It can be seen that we have two objective functions [1] and [10] that should be optimized simultaneously. The process of optimizing systematically and simultaneously a collection of objective function is called multi-objective optimization. There are several approaches to solve multi objective optimization problems^{13}, but the most common one is the weighted sum method. If we have M objective function *F _{l}* (

*x*),

*l*= 1,2,...,M, then the utility function (utility function is an amalgamation of the individual functions and is a mathematical expression that attempts to model the decisionmaker's preferences) can be expressed as:

Here, *W _{l}* are weights typically set by the decision-maker. These weights reflect the relative importance of each objective. There are several ways to select

*W*which can be seen in Marler and Arora

_{l}^{13}. If all of the weights are positive, the maximum of [11] is Pareto-optimal

^{14}; i.e. maximizing [11] is sufficient for Pareto optimality. In addition, as it is clear, objective functions should be transformed such that they are dimensionless. One of the robust approaches to transform objective functions, regardless of their original range, is given as follows

^{13}:

where

: transformed objective function with a lower limit of unity

: utopia point (point that optimizes the objective function within the feasible design space). In this model we set *W*_{1} = *W*_{2} = 1, therefore the final objective function of this model can be written as:

Here:

and,

Therefore Equation [13] can be rewritten as:

This objective function is subject to the constraints [2] to [9].

**Application of deterministic and uncertainty based model in an iron ore deposit**

A case study has been conducted on a central Iranian iron orebody to compare the results of the suggested algorithm with the deterministic one. The annual ore production rate of this deposit is 7 Mt of iron ore. The deposit contains about 317 Mt of ore with an average grade of 53% Fe and 1% P.

The block model contains 17 921 blocks with these dimensions 25 m × 25 m × 12.5 m. In order to determine the PI of each block, Indicator Kriging analysis was performed using Surpac 6.1.2 software. Cut-off grade is set at 25% Fe^{15}.

Then the optimal pit limit has been determined using Lerches and Grossman method^{15} by the aid of Surpac^{16}. This pit contains 232 Mt of ore with the stripping ratio of 1.33 and Fe and P average grades of 56.2% and .086%, respectively. Because there are a large number of blocks within the ultimate pit limit, the pit can be divided into a series of subpits commonly called push-backs, cut-backs, or phases. These push-backs are designed with haul road access and act as a guide during the yearly scheduling process. Five pushbacks are designed and the blocks within the first and second push-backs were submitted to the deterministic (optimization) formulation in Equation [1] and constraints in Equations [2] through [9]) and uncertainty-based algorithm (optimization) formulation in Equation [16] and constraints in Equations [2] through [9]. This push-back, which contains 6770 blocks (4100 waste blocks and 2670 ore blocks) is depicted in Figure 1. Production schedule was fulfilled for a 5-year mine life. This study considers that ore material sent to the processing plant during each production period should have an average Fe grade of more than 52% and average P grade of less than 1%. *d*_{1} and *d*_{2} are assumed to be equal to 10%. The deterministic and suggested models were then solved by using the Risk Solver Platform V9.6 software^{18}. Figure 2 shows the scheduling pattern generated from the proposed uncertainty-based model in the form of a bench plan. In order to compare the performance of these two algorithms, the number of blocks with the probability of more than 0.5 (PI>50%) is calculated in each period. This number is called the confidence index (CI). A low CI reflects high risk in achieving planned ore production, and a high CI a low risk.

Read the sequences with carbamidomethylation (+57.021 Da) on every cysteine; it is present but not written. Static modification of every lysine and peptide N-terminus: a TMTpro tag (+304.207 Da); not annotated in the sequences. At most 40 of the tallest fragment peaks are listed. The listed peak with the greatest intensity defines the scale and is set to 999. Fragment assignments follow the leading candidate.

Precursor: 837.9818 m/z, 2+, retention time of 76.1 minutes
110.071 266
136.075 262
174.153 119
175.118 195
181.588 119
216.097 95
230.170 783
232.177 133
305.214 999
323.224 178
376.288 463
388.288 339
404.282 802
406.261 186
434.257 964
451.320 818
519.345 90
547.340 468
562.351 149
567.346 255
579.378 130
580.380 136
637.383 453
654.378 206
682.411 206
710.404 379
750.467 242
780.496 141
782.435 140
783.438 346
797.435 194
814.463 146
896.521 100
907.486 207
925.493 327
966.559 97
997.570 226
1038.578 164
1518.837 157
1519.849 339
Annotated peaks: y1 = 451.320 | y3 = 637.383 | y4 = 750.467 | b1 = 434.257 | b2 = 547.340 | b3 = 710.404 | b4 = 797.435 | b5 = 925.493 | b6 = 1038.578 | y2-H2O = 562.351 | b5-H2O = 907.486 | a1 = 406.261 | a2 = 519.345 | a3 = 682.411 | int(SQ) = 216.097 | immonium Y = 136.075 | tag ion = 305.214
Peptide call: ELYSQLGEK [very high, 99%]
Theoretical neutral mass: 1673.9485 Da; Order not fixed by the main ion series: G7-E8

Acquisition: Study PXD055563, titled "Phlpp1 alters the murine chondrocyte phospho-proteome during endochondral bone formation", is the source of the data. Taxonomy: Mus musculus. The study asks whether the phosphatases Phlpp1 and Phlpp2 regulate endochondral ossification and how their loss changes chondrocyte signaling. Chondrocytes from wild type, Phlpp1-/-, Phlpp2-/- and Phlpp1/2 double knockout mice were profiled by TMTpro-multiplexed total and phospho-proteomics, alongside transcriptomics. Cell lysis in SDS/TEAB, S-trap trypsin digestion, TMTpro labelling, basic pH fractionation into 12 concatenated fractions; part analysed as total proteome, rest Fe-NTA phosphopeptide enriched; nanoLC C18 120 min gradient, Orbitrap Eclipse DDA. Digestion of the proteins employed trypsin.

Table I shows the summary results of production scheduling using traditional and uncertainty-based approaches.

As shown in Table I, the produced schedule using the uncertainty-based model has the highest CI in the first year (467), a lower CI in the second year (402) and the lowest in the last year (301). This means that the uncertainty-based model seeks the more certain areas of deposit in the first periods of operation and leaves less certain areas for the later periods, when additional information usually becomes available. Therefore, the probability of deviation from ore production target becomes lower by the use of the suggested model. The NPV (not mentioned in Table I) of the schedule generated by the traditional model is 9% higher than that of the suggested model, because the suggested model tends to maximize NPV and minimize the geological risk. This leads to some high-grade blocks are left for the latter periods. Therefore, it generates a realistic NPV, which is the best under conditions of uncertain geology. However, increasing the NPV will generally increase the risk of not meeting production targets.